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Will Navalny’s German poisoning force be tough on Russia?



“All those who are calling for pacification, insisting that we respect Russia, are becoming less popular,” Gressel said, and more and more tough against Russia are being heard.

However, this does not translate into immediate action by Germany. Initial calls to cancel the nearly completed $ 11 billion Nord Stream 2 pipeline from Russia to Germany have vanished, and Ms Merkel’s government has insisted it will seek a European response to the poisoning.

But from the beginning Ms. Merkel showed an unusually personal interest in Mr. Navalny’s fate. He granted him quick entry into Germany even though most Russians were barred, given the coronavirus threat, and personally announced in particularly harsh terms the discovery that Novichok had shown up in tests on Mr. Navalny ̵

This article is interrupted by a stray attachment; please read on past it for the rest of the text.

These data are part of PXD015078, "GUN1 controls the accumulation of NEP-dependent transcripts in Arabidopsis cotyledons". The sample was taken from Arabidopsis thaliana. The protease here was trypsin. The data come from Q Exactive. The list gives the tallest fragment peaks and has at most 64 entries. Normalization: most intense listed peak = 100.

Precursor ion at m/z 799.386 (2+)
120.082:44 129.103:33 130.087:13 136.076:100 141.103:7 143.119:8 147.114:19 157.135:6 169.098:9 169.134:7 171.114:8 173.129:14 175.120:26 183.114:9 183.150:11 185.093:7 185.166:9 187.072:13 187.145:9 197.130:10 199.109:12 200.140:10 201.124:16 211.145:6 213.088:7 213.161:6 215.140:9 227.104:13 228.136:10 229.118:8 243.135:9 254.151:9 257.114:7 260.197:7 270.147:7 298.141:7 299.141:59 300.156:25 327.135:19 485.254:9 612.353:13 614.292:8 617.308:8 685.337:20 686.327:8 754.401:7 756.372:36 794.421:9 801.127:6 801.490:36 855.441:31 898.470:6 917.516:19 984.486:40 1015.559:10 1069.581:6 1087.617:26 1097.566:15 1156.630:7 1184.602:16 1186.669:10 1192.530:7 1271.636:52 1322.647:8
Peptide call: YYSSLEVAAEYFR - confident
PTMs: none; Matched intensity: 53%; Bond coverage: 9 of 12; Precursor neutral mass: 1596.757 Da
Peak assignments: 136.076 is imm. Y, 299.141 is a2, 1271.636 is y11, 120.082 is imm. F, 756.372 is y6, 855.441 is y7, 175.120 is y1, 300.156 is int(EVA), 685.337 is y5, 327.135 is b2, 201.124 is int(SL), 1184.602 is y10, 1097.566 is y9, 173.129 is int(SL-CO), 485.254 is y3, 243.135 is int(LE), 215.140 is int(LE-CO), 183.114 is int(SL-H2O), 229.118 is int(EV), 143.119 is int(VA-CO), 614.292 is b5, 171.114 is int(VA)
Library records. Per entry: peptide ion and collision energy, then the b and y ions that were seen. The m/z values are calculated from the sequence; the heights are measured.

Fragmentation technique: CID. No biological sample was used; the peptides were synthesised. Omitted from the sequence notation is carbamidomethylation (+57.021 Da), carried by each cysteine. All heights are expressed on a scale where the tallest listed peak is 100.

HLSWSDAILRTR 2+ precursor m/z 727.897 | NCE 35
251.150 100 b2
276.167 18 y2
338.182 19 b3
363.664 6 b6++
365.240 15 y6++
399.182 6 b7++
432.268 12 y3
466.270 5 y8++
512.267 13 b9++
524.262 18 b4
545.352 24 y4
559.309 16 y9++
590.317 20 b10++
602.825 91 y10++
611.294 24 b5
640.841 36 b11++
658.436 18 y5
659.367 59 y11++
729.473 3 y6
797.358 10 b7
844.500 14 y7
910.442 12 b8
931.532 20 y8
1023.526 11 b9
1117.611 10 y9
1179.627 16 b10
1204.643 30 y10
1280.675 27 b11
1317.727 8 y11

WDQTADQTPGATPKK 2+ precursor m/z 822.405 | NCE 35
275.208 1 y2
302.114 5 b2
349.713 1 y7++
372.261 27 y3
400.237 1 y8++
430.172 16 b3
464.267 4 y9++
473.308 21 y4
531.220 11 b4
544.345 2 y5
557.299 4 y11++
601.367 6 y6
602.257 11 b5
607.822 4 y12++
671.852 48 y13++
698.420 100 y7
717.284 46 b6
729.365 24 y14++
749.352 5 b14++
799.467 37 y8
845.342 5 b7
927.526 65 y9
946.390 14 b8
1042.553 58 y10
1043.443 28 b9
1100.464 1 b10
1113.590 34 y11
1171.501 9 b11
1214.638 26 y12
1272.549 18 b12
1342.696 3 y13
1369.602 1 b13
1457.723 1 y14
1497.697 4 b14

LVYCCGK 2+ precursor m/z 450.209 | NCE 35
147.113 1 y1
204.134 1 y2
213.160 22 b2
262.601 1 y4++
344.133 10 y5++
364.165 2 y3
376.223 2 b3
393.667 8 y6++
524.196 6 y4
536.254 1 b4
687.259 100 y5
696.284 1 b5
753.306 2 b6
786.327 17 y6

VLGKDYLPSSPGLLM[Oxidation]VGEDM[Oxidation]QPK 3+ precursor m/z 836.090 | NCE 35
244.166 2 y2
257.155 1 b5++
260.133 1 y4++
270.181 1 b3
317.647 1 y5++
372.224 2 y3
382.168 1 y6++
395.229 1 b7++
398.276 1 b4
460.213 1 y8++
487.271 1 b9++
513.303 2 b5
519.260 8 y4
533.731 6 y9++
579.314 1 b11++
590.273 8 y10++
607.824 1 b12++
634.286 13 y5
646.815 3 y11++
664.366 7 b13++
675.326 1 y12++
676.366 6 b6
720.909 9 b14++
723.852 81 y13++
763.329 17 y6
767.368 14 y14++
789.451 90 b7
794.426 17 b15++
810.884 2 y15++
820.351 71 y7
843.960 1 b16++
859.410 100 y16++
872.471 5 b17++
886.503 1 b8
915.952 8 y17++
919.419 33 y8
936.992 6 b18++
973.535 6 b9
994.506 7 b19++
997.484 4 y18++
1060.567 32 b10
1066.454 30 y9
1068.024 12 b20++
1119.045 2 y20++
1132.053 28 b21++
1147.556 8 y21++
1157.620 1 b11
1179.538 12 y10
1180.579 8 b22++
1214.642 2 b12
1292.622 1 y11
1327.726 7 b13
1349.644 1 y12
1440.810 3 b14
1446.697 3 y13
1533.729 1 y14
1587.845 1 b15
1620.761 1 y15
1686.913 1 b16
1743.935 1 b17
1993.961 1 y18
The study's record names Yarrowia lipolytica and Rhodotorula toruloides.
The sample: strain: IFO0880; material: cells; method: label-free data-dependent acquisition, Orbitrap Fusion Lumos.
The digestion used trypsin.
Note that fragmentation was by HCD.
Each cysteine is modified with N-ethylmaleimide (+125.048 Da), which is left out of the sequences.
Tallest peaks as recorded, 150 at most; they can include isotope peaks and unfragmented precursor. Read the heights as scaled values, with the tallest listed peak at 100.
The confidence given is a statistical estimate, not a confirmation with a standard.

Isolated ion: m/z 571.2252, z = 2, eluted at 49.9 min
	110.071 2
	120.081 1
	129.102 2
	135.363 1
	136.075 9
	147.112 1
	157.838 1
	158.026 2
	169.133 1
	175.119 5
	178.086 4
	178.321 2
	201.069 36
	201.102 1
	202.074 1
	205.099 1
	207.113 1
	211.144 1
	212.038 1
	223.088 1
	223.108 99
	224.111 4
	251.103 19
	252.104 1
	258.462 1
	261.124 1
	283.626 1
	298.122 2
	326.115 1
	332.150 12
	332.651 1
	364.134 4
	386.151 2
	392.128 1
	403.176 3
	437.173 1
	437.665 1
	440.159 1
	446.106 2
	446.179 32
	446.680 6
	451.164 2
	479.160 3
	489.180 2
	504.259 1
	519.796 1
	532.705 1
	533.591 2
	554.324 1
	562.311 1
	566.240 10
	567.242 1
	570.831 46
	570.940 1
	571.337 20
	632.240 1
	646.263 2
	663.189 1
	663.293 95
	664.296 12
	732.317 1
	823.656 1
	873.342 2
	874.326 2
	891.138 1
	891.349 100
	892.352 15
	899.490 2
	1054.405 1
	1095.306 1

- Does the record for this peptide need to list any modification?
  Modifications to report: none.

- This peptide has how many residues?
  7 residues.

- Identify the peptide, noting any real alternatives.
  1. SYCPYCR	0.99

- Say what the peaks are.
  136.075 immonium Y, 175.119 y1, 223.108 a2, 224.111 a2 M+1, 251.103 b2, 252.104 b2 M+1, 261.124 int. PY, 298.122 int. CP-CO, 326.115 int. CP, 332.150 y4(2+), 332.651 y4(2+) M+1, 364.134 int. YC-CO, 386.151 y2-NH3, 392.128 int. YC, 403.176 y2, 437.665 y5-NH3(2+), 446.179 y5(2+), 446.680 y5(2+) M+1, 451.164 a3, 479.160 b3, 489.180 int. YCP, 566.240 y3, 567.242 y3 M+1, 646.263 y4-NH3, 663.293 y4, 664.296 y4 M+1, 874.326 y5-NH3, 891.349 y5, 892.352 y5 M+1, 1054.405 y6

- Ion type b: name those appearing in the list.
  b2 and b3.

1; that the chancellor in an unusually sharp tone called “crime”.

Speaking to reporters in Vilnius, Lithuania on Monday, French President Emmanuel Macron echoed Chancellor’s request to Russia to explain what had happened in Navalny ahead of a meeting of the European Council, part of the executive arm of the European Union, on Thursday. It’s Friday. The poisoning was added to the agenda for that meeting.

“This is very clearly an assassination attempt carried out on Russian soil, against a Russian opposition leader with a manipulated chemical agent in Russia,” Mr. Macron told reporters, according to Reuters. “It is therefore up to Russia to provide clarification.”

A European version of the US Magnitsky Act – which sanctions those who violate human rights – would give the blockade an additional tool to use against Moscow in the Navalny case. But even if Europe put their own version together, Mr. Meister expects those affected would be largely limited to people who don’t regularly do business outside of Russia.

The bigger question, however, will be how Russia will decide to treat Mr Navalny once he returns home as he said he intends to do, said Janis Kluge, an analyst for Eastern Europe at the German Institute for International Affairs and security in Berlin.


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